How our definition of freedom has changed
- Philosopher Ben Constant explains how democracy today is nothing like what it used to be.
- His arguments show us that debates around what freedom actually is can go in very strange directions.
- Remember how busy the Athenian citizens were next time you think there are too many questions on the ballot.
When people talk about freedom and democracy, they often trace the lineage of both back 2,000 years to the rocky shores of Greece or to the Senate of Rome. However, the freedom they had in the ancient world was a bit different than what we have today, with significant benefits for us.
The ancient democrats wouldn’t think you live in a democracy
According to French philosopher Benjamin Constant‘s lecture The Liberty of Ancients Compared with that of Moderns, the freedoms enjoyed by ancient peoples were fundamentally different than the ones we enjoy now.
He explains that Greek democracy:
…consisted in exercising collectively, but directly, several parts of the complete sovereignty; in deliberating, in the public square, over war and peace; in forming alliances with foreign governments; in voting laws, in pronouncing judgments; in examining the accounts, the acts, the stewardship of the magistrates; in calling them to appear in front of the assembled people, in accusing, condemning or absolving them.
That is to say, democracy and freedom meant popular participation in the political process. Any citizen might find themselves weighing the merits of war and peace, having to cast a vote on significant issues, or giving a speech on the need for more public spending to a crowd of hundreds. However, this increased democratic power came at a high personal cost. Constant explains:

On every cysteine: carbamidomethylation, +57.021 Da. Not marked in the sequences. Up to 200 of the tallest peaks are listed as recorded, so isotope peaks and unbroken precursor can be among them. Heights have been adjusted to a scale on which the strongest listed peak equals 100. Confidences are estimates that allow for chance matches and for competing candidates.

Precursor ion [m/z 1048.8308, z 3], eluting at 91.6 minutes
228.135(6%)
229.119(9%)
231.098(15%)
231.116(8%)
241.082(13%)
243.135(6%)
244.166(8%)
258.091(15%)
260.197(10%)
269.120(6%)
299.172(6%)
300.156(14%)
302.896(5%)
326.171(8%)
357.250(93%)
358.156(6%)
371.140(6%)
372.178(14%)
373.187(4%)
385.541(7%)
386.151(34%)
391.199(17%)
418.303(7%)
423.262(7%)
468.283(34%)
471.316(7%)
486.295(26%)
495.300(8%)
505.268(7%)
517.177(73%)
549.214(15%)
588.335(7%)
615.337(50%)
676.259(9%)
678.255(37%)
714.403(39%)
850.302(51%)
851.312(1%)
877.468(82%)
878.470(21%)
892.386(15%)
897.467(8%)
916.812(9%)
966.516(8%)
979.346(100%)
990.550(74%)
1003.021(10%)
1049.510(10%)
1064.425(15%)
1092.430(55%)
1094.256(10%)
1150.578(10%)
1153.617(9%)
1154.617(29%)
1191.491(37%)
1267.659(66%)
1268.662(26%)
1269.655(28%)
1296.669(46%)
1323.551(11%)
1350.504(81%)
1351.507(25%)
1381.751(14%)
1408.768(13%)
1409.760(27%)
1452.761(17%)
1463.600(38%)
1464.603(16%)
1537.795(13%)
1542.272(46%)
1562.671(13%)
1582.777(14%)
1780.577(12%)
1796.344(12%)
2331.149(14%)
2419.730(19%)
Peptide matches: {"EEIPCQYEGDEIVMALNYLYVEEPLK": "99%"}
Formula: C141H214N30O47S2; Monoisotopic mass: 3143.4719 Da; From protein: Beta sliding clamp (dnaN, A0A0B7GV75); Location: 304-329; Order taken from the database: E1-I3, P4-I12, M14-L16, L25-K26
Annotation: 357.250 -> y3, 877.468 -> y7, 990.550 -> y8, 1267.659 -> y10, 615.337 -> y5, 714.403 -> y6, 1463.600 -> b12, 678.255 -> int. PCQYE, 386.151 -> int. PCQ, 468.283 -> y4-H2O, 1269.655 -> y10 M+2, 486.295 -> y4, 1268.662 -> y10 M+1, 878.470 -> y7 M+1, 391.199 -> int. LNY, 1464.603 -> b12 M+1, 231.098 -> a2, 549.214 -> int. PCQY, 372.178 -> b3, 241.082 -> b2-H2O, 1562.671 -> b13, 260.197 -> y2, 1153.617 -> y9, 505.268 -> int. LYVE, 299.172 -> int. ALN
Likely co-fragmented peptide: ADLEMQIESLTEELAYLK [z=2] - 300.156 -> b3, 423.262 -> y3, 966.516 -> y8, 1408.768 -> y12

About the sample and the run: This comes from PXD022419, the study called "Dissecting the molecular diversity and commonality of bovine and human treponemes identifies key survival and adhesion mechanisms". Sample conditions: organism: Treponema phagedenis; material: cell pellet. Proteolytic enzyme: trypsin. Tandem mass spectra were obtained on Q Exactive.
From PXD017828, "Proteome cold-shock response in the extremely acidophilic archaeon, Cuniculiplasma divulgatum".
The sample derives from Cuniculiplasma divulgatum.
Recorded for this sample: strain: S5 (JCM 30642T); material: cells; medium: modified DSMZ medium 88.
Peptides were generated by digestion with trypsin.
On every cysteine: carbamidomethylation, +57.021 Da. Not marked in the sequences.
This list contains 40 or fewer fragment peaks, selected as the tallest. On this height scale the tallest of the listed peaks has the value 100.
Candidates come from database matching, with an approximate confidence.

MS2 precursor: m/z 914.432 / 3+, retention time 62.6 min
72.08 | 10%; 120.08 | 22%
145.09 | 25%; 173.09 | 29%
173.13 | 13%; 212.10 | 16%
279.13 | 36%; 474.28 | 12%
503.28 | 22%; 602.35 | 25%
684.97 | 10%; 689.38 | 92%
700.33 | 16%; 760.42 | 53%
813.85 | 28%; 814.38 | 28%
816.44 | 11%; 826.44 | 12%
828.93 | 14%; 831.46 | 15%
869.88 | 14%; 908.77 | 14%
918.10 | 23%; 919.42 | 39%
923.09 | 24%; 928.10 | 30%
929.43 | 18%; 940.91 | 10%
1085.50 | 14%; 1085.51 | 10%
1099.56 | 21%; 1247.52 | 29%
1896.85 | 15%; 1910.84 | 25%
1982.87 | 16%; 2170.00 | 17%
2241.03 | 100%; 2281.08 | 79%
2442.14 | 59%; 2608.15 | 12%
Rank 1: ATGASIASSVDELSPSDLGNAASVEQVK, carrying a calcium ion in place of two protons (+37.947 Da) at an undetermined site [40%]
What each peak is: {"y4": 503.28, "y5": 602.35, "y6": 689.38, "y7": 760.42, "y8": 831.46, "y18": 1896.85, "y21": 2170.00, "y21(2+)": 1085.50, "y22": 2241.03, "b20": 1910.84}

…among the ancients the individual, almost always sovereign in public affairs, was a slave in all his private relations. As a citizen, he decided on peace and war; as a private individual, he was constrained, watched and repressed in all his movements; as a member of the collective body, he interrogated, dismissed, condemned, beggared, exiled, or sentenced to death his magistrates and superiors; as a subject of the collective body he could himself be deprived of his status, stripped of his privileges, banished, put to death, by the discretionary will of the whole to which he belonged.
For the citizen in ancient times who could say they were free, the freedom part was the act of voting. After that, little was assured. Socrates was put on trial for “not believing in the gods of the state”—an affront to our idea of religious liberty that didn’t strike the Athenians as strange at all.
Constant holds that idea up against the notion of personal liberty and representative government that we have today; we have rights that the state can’t violate and the state is to be managed by representatives working on our behalf. We have popular sovereignty, but not direct participation in the workings of the state. He calls this “modern liberty,” and it is a far cry from the Athenian system where you could be randomly selected to facilitate a meeting of the assembly.